Ted Mallett, Vice-President & Chief Economist
The economic adjustments arising from the downward adjustment of resource prices are beginning to moderate. Balanced budgets are becoming more common among the provinces, with some notable exceptions in the resource regions, but overall debt levels are still climbing rapidly. The following charts show total revenues, expenditures and net debt levels for each government, expressed as a percentage of total economic output (GDP). Projections are based on current economic forecasts, government budgets and mid-year updates. We extend projections to 2022-23 based on steady-state assumptions on tax and program spending policy.
The economy grew faster in 2016 than baseline assumptions in the previous federal budget. However, spending levels are higher as well. Deficits equivalent to 1.2 per cent of GDP are expected for the next few years, and no balanced budgets are in the projection horizon unless there are spending or revenue policy changes.
|Both revenues and GDP in Newfoundland and Labrador are highly influenced by world oil prices. Price reductions,pushed finances deepinto the red and, despite large tax increases and a near freeze in spending, billion-dollar deficits will persist for the next few years.|
A small deficit is still expected in PEI this fiscal year, but surpluses are planned in the next two. Demographic pressures will keep economic expansion and own-source revenue modest, but if spending growth is restrained to the same levels, federal transfers will permit the run of balanced budgets to continue.
The Nova Scotia government is expecting a string of balanced budgets or modest surpluses this year and for the remainder of their forecast horizon. Steady-state tax and spending policy assumptions should allow these conditions to continue--which would then begin to bring down debt levels. Government, however, will remain a much bigger share of the economy than in past decades.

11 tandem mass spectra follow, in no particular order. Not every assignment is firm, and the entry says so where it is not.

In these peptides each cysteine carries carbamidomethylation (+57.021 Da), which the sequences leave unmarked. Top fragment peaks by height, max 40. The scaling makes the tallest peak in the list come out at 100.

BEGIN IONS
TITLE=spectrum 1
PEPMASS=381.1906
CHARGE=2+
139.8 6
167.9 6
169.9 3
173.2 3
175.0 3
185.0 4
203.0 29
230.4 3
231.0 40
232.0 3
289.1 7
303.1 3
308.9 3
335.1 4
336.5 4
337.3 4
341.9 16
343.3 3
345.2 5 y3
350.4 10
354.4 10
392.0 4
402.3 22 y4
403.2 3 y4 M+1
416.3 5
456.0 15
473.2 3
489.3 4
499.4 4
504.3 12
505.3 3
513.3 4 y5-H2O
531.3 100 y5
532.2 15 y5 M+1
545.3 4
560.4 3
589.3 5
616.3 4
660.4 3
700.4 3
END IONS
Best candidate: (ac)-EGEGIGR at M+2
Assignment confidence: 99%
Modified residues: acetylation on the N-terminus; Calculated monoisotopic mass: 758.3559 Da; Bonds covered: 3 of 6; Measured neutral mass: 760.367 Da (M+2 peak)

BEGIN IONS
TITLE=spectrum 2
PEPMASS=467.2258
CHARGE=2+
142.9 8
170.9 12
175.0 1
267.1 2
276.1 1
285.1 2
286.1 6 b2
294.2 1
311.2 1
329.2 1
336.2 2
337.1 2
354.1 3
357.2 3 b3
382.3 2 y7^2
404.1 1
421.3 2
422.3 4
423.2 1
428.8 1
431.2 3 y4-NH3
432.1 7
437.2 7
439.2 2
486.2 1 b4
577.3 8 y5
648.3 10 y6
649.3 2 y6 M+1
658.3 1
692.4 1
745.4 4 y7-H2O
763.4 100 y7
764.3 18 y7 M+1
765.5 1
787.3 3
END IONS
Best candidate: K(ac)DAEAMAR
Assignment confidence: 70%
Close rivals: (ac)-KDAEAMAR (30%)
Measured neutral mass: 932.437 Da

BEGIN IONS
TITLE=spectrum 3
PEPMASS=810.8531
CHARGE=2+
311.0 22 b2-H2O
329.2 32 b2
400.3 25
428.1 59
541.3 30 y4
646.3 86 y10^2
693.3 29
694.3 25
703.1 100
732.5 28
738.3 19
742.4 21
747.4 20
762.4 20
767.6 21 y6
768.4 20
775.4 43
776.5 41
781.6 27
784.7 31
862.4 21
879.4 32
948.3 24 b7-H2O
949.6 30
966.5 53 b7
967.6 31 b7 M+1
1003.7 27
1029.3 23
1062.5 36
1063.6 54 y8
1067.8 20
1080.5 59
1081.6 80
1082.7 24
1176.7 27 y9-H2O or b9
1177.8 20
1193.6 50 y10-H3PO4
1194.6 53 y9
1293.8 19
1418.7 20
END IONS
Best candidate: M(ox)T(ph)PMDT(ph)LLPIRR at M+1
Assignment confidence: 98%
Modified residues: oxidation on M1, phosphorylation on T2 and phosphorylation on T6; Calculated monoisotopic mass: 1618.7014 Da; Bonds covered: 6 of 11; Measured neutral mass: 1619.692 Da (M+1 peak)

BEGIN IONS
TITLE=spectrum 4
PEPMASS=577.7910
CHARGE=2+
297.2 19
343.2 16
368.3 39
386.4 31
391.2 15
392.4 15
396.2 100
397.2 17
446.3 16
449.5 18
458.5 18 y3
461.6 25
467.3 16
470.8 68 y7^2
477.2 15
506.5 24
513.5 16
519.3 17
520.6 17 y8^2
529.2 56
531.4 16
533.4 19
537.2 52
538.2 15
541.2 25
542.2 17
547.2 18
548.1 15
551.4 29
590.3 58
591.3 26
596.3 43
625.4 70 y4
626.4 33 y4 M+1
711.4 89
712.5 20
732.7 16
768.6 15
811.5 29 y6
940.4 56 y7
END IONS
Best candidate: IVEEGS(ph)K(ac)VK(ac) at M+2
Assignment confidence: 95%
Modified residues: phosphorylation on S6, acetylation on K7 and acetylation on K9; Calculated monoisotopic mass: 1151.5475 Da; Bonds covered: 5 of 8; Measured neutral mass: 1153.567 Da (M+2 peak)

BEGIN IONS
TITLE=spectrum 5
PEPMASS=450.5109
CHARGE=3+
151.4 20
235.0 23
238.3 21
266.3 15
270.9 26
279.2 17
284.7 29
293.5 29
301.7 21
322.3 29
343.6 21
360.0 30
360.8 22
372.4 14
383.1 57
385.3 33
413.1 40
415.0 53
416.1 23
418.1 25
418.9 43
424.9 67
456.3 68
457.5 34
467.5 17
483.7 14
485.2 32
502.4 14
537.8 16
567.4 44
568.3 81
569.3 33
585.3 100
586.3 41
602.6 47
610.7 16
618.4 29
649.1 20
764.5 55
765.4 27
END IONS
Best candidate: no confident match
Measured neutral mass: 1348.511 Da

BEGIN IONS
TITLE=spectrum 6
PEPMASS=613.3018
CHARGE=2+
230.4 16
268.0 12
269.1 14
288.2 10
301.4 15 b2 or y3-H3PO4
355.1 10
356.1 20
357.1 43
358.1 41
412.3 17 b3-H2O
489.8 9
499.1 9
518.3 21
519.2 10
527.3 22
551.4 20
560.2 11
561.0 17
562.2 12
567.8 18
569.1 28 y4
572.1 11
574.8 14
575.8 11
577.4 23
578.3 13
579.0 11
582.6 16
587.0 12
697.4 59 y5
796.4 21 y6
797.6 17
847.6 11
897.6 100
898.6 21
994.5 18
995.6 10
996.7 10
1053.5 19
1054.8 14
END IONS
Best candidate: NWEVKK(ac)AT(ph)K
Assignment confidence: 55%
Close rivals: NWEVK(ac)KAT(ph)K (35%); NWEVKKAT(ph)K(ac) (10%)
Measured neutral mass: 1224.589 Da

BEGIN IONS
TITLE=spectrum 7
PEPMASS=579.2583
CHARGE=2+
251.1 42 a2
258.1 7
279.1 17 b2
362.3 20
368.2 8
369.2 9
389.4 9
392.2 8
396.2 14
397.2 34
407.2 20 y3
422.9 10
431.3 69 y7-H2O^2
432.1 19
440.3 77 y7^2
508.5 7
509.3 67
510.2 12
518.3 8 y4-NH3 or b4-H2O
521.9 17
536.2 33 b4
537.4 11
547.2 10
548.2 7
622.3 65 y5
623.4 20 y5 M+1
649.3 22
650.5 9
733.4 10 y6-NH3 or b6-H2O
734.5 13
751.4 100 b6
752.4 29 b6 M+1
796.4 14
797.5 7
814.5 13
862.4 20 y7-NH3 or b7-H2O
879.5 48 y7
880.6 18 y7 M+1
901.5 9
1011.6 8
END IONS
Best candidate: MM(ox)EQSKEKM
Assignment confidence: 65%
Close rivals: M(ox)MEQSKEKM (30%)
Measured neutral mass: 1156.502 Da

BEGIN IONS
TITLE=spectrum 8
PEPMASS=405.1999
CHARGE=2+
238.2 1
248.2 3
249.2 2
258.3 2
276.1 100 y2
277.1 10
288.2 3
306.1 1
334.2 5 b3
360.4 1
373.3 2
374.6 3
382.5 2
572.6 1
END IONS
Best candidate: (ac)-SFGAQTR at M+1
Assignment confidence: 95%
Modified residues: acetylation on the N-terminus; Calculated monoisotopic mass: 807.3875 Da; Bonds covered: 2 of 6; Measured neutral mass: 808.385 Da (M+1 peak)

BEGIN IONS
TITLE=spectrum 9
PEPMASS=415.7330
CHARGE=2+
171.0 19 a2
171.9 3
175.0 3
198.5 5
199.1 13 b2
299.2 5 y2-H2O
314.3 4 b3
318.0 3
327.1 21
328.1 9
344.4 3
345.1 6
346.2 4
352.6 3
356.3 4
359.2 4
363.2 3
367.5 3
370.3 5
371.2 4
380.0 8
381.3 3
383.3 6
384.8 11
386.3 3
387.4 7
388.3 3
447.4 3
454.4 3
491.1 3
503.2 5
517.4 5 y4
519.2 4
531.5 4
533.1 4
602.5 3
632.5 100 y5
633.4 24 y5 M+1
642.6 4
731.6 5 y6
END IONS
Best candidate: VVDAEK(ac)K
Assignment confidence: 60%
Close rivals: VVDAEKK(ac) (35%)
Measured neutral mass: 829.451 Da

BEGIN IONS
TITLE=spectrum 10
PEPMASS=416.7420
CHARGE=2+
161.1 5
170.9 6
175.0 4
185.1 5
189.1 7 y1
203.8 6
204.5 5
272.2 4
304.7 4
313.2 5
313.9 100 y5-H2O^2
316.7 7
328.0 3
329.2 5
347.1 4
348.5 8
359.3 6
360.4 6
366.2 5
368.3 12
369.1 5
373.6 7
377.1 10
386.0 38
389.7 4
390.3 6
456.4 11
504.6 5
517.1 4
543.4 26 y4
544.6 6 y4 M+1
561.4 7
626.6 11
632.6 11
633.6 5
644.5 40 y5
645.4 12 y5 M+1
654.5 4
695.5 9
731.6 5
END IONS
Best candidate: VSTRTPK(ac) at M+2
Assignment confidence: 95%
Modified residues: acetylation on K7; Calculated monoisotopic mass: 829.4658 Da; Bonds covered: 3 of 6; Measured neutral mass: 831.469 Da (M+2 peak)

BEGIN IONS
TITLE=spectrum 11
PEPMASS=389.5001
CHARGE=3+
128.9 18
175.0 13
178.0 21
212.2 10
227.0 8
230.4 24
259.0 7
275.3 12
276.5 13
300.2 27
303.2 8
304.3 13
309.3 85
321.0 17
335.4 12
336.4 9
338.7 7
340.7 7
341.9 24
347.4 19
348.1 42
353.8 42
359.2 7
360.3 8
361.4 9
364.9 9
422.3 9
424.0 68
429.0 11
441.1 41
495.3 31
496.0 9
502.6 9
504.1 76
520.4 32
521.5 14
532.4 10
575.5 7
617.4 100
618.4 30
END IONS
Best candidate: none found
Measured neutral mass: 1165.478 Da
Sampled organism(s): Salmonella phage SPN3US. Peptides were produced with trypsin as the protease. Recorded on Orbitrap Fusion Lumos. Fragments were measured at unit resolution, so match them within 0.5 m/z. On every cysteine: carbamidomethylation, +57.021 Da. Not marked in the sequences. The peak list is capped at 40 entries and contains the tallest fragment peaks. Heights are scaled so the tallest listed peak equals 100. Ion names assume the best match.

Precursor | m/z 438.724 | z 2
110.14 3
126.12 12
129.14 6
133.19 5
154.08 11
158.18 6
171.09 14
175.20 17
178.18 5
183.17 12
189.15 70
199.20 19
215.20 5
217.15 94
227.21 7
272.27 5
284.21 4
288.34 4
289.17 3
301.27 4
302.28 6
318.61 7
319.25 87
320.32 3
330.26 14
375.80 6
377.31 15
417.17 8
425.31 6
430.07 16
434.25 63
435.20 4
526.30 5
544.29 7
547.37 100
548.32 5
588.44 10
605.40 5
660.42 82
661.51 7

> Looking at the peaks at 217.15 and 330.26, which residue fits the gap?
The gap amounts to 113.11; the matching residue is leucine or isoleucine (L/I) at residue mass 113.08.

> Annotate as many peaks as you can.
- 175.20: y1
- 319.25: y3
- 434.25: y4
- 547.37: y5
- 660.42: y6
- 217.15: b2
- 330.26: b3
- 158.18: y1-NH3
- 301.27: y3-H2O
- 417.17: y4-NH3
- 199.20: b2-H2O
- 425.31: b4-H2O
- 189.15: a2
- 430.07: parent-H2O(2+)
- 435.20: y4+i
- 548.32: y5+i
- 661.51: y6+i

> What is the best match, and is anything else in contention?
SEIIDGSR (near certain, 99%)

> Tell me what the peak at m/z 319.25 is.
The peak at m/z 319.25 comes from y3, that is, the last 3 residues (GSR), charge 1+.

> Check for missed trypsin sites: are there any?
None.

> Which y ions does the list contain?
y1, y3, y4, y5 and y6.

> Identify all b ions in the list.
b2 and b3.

Deficits in the neighbourhood of $200 million are still expected in New Brunswick for this year and next, but planned spending restraint should bring finances back into balance by 2020-21. Debt levels, however, climbed rapidly and the government occupies a bigger share of the economy than it had 15 years ago.
Quebec has begun to make progress in reducing its debt overhang, which is now below 48 per cent of GDP. Balanced budgets or modest surpluses are expected for the duration of their forecast horizon. Both revenues and expenditures as a share of GDP, however, are about 2-to-3 percent higher than pre-recession norms.
Ontario has taken eight years to close the fiscal gap caused by the 2008-09 recession. In the process, debt levels ballooned from 26% of GDP to more than 40% this year. If spending is kept in line with economic growth, balanced budgets are easily achieved through the forecast horizon.
Manitoba has been running deficits for eight consecutive years, and the past two have been by record margins. There are no official details on future fiscal plans, but achieving a balanced budget by 2023-24 would require nominal spending growth limited to 2.8 per cent per year.
Saskatchewan had been planning to return to balance in 2017-18, but harsher-than-expected economic conditions this year may require an updating of assumptions into the future. Debt levels, while climbing recently, remain well below that of most other provinces.
Alberta has opened the spending taps wide open in the past couple of years, driving up the deficit to well past $10 billion this year. Plans are to moderate spending growth in the future, but not enough to close the gap. The province is now in a net debt position for the first time since 2000.
BC's fiscal profile has been by far the most stable and balanced in the country. After a string of modest deficits following the last recession, surpluses were restored in 2013-14. Higher-than-expected revenues this year give the province some additional room to make positive moves on tax rates in the future.